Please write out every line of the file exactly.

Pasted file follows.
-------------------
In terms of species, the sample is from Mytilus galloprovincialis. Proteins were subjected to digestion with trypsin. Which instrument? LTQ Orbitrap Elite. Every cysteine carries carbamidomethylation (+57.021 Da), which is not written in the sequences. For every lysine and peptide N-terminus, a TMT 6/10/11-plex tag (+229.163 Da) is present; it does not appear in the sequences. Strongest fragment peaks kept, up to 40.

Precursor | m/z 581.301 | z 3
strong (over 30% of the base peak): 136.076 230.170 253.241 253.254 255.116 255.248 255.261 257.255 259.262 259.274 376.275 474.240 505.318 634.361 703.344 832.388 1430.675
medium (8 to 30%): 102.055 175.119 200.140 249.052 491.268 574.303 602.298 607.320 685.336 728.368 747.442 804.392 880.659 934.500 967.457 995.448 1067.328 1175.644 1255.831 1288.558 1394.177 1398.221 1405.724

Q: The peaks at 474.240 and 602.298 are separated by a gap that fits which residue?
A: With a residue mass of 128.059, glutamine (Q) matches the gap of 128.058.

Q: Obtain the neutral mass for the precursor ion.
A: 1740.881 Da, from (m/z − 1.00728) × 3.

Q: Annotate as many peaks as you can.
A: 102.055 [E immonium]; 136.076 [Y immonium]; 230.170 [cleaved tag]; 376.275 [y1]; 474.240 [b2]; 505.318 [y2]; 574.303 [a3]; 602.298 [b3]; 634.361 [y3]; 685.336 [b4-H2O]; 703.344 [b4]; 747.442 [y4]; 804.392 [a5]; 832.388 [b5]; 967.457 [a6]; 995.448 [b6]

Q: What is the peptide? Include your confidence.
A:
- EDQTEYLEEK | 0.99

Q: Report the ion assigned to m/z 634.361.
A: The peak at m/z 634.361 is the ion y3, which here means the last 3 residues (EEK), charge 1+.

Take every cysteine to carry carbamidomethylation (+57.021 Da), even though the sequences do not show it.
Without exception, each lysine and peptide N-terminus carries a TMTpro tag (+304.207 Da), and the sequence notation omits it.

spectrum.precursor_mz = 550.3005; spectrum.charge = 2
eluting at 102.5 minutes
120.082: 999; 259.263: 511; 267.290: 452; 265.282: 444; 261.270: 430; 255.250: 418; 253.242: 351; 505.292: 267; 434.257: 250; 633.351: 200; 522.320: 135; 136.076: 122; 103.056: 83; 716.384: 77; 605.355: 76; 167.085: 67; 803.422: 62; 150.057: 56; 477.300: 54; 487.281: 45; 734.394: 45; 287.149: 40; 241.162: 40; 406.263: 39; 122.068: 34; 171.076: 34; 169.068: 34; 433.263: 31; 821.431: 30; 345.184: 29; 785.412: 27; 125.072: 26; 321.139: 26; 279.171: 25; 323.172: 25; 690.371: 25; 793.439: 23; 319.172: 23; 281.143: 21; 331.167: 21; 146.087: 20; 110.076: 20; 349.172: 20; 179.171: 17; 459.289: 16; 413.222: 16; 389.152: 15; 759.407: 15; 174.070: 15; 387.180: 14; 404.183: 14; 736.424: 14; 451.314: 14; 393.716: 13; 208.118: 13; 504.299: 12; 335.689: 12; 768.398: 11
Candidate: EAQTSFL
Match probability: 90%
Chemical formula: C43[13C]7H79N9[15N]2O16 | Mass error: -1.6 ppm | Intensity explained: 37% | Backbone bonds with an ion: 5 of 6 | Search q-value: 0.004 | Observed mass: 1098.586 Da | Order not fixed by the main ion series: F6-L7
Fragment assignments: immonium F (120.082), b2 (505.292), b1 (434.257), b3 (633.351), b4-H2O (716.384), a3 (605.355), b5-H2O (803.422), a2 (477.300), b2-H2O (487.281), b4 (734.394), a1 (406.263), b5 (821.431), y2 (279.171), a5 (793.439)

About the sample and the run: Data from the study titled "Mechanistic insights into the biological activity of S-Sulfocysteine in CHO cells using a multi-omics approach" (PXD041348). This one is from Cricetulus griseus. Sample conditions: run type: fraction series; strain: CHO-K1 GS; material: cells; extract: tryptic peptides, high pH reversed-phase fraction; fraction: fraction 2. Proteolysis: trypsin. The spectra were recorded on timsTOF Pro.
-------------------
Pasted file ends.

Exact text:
In terms of species, the sample is from Mytilus galloprovincialis. Proteins were subjected to digestion with trypsin. Which instrument? LTQ Orbitrap Elite. Every cysteine carries carbamidomethylation (+57.021 Da), which is not written in the sequences. For every lysine and peptide N-terminus, a TMT 6/10/11-plex tag (+229.163 Da) is present; it does not appear in the sequences. Strongest fragment peaks kept, up to 40.

Precursor | m/z 581.301 | z 3
strong (over 30% of the base peak): 136.076 230.170 253.241 253.254 255.116 255.248 255.261 257.255 259.262 259.274 376.275 474.240 505.318 634.361 703.344 832.388 1430.675
medium (8 to 30%): 102.055 175.119 200.140 249.052 491.268 574.303 602.298 607.320 685.336 728.368 747.442 804.392 880.659 934.500 967.457 995.448 1067.328 1175.644 1255.831 1288.558 1394.177 1398.221 1405.724

Q: The peaks at 474.240 and 602.298 are separated by a gap that fits which residue?
A: With a residue mass of 128.059, glutamine (Q) matches the gap of 128.058.

Q: Obtain the neutral mass for the precursor ion.
A: 1740.881 Da, from (m/z − 1.00728) × 3.

Q: Annotate as many peaks as you can.
A: 102.055 [E immonium]; 136.076 [Y immonium]; 230.170 [cleaved tag]; 376.275 [y1]; 474.240 [b2]; 505.318 [y2]; 574.303 [a3]; 602.298 [b3]; 634.361 [y3]; 685.336 [b4-H2O]; 703.344 [b4]; 747.442 [y4]; 804.392 [a5]; 832.388 [b5]; 967.457 [a6]; 995.448 [b6]

Q: What is the peptide? Include your confidence.
A:
- EDQTEYLEEK | 0.99

Q: Report the ion assigned to m/z 634.361.
A: The peak at m/z 634.361 is the ion y3, which here means the last 3 residues (EEK), charge 1+.

Take every cysteine to carry carbamidomethylation (+57.021 Da), even though the sequences do not show it.
Without exception, each lysine and peptide N-terminus carries a TMTpro tag (+304.207 Da), and the sequence notation omits it.

spectrum.precursor_mz = 550.3005; spectrum.charge = 2
eluting at 102.5 minutes
120.082: 999; 259.263: 511; 267.290: 452; 265.282: 444; 261.270: 430; 255.250: 418; 253.242: 351; 505.292: 267; 434.257: 250; 633.351: 200; 522.320: 135; 136.076: 122; 103.056: 83; 716.384: 77; 605.355: 76; 167.085: 67; 803.422: 62; 150.057: 56; 477.300: 54; 487.281: 45; 734.394: 45; 287.149: 40; 241.162: 40; 406.263: 39; 122.068: 34; 171.076: 34; 169.068: 34; 433.263: 31; 821.431: 30; 345.184: 29; 785.412: 27; 125.072: 26; 321.139: 26; 279.171: 25; 323.172: 25; 690.371: 25; 793.439: 23; 319.172: 23; 281.143: 21; 331.167: 21; 146.087: 20; 110.076: 20; 349.172: 20; 179.171: 17; 459.289: 16; 413.222: 16; 389.152: 15; 759.407: 15; 174.070: 15; 387.180: 14; 404.183: 14; 736.424: 14; 451.314: 14; 393.716: 13; 208.118: 13; 504.299: 12; 335.689: 12; 768.398: 11
Candidate: EAQTSFL
Match probability: 90%
Chemical formula: C43[13C]7H79N9[15N]2O16 | Mass error: -1.6 ppm | Intensity explained: 37% | Backbone bonds with an ion: 5 of 6 | Search q-value: 0.004 | Observed mass: 1098.586 Da | Order not fixed by the main ion series: F6-L7
Fragment assignments: immonium F (120.082), b2 (505.292), b1 (434.257), b3 (633.351), b4-H2O (716.384), a3 (605.355), b5-H2O (803.422), a2 (477.300), b2-H2O (487.281), b4 (734.394), a1 (406.263), b5 (821.431), y2 (279.171), a5 (793.439)

About the sample and the run: Data from the study titled "Mechanistic insights into the biological activity of S-Sulfocysteine in CHO cells using a multi-omics approach" (PXD041348). This one is from Cricetulus griseus. Sample conditions: run type: fraction series; strain: CHO-K1 GS; material: cells; extract: tryptic peptides, high pH reversed-phase fraction; fraction: fraction 2. Proteolysis: trypsin. The spectra were recorded on timsTOF Pro.